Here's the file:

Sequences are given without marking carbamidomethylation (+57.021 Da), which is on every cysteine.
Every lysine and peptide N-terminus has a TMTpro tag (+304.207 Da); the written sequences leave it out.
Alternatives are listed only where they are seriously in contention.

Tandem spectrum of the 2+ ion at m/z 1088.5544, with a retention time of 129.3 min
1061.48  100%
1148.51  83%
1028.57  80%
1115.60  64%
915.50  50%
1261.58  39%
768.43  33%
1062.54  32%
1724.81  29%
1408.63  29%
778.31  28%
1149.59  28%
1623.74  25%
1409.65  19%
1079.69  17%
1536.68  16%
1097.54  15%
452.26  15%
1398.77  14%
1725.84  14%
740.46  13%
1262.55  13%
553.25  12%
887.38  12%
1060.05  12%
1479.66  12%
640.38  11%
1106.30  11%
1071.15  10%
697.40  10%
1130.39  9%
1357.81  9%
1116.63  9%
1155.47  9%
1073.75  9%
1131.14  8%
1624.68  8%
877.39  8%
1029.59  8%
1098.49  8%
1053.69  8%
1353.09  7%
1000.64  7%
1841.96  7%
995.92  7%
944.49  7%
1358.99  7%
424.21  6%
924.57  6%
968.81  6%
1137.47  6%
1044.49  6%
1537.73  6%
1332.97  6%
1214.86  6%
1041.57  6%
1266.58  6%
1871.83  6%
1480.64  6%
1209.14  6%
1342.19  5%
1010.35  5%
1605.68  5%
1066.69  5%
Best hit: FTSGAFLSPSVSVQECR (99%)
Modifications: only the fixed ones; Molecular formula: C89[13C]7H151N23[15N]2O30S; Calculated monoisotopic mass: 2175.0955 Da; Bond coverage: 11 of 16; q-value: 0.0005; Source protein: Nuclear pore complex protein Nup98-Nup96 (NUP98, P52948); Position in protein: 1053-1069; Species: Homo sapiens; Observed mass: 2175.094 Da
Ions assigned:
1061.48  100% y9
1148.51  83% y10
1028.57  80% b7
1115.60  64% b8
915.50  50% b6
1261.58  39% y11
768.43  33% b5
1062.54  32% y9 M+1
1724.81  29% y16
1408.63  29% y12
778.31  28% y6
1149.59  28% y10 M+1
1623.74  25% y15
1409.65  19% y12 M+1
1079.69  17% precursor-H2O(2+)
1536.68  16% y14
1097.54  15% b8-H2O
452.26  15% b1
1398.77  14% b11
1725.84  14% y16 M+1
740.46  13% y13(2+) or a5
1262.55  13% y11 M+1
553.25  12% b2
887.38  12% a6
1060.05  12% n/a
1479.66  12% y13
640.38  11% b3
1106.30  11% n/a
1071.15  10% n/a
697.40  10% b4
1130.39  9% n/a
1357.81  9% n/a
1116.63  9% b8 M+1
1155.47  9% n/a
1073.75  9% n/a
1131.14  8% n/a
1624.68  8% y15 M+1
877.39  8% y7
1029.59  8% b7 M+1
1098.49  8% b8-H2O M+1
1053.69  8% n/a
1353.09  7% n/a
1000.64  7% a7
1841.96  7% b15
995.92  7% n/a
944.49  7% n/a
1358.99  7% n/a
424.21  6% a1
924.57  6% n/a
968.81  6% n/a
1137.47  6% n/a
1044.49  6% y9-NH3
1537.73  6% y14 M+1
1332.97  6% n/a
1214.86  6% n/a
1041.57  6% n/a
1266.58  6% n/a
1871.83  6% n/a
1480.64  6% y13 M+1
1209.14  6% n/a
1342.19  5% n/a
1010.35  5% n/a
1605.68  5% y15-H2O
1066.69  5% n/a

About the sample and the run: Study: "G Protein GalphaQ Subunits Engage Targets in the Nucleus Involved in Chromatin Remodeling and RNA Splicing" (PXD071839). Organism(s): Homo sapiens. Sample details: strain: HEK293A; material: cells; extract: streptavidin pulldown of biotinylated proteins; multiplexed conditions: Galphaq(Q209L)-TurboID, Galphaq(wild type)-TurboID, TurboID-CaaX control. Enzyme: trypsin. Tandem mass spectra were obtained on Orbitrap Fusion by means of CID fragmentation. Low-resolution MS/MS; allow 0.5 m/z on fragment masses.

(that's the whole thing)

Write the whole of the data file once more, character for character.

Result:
Sequences are given without marking carbamidomethylation (+57.021 Da), which is on every cysteine.
Every lysine and peptide N-terminus has a TMTpro tag (+304.207 Da); the written sequences leave it out.
Alternatives are listed only where they are seriously in contention.

Tandem spectrum of the 2+ ion at m/z 1088.5544, with a retention time of 129.3 min
1061.48  100%
1148.51  83%
1028.57  80%
1115.60  64%
915.50  50%
1261.58  39%
768.43  33%
1062.54  32%
1724.81  29%
1408.63  29%
778.31  28%
1149.59  28%
1623.74  25%
1409.65  19%
1079.69  17%
1536.68  16%
1097.54  15%
452.26  15%
1398.77  14%
1725.84  14%
740.46  13%
1262.55  13%
553.25  12%
887.38  12%
1060.05  12%
1479.66  12%
640.38  11%
1106.30  11%
1071.15  10%
697.40  10%
1130.39  9%
1357.81  9%
1116.63  9%
1155.47  9%
1073.75  9%
1131.14  8%
1624.68  8%
877.39  8%
1029.59  8%
1098.49  8%
1053.69  8%
1353.09  7%
1000.64  7%
1841.96  7%
995.92  7%
944.49  7%
1358.99  7%
424.21  6%
924.57  6%
968.81  6%
1137.47  6%
1044.49  6%
1537.73  6%
1332.97  6%
1214.86  6%
1041.57  6%
1266.58  6%
1871.83  6%
1480.64  6%
1209.14  6%
1342.19  5%
1010.35  5%
1605.68  5%
1066.69  5%
Best hit: FTSGAFLSPSVSVQECR (99%)
Modifications: only the fixed ones; Molecular formula: C89[13C]7H151N23[15N]2O30S; Calculated monoisotopic mass: 2175.0955 Da; Bond coverage: 11 of 16; q-value: 0.0005; Source protein: Nuclear pore complex protein Nup98-Nup96 (NUP98, P52948); Position in protein: 1053-1069; Species: Homo sapiens; Observed mass: 2175.094 Da
Ions assigned:
1061.48  100% y9
1148.51  83% y10
1028.57  80% b7
1115.60  64% b8
915.50  50% b6
1261.58  39% y11
768.43  33% b5
1062.54  32% y9 M+1
1724.81  29% y16
1408.63  29% y12
778.31  28% y6
1149.59  28% y10 M+1
1623.74  25% y15
1409.65  19% y12 M+1
1079.69  17% precursor-H2O(2+)
1536.68  16% y14
1097.54  15% b8-H2O
452.26  15% b1
1398.77  14% b11
1725.84  14% y16 M+1
740.46  13% y13(2+) or a5
1262.55  13% y11 M+1
553.25  12% b2
887.38  12% a6
1060.05  12% n/a
1479.66  12% y13
640.38  11% b3
1106.30  11% n/a
1071.15  10% n/a
697.40  10% b4
1130.39  9% n/a
1357.81  9% n/a
1116.63  9% b8 M+1
1155.47  9% n/a
1073.75  9% n/a
1131.14  8% n/a
1624.68  8% y15 M+1
877.39  8% y7
1029.59  8% b7 M+1
1098.49  8% b8-H2O M+1
1053.69  8% n/a
1353.09  7% n/a
1000.64  7% a7
1841.96  7% b15
995.92  7% n/a
944.49  7% n/a
1358.99  7% n/a
424.21  6% a1
924.57  6% n/a
968.81  6% n/a
1137.47  6% n/a
1044.49  6% y9-NH3
1537.73  6% y14 M+1
1332.97  6% n/a
1214.86  6% n/a
1041.57  6% n/a
1266.58  6% n/a
1871.83  6% n/a
1480.64  6% y13 M+1
1209.14  6% n/a
1342.19  5% n/a
1010.35  5% n/a
1605.68  5% y15-H2O
1066.69  5% n/a

About the sample and the run: Study: "G Protein GalphaQ Subunits Engage Targets in the Nucleus Involved in Chromatin Remodeling and RNA Splicing" (PXD071839). Organism(s): Homo sapiens. Sample details: strain: HEK293A; material: cells; extract: streptavidin pulldown of biotinylated proteins; multiplexed conditions: Galphaq(Q209L)-TurboID, Galphaq(wild type)-TurboID, TurboID-CaaX control. Enzyme: trypsin. Tandem mass spectra were obtained on Orbitrap Fusion by means of CID fragmentation. Low-resolution MS/MS; allow 0.5 m/z on fragment masses.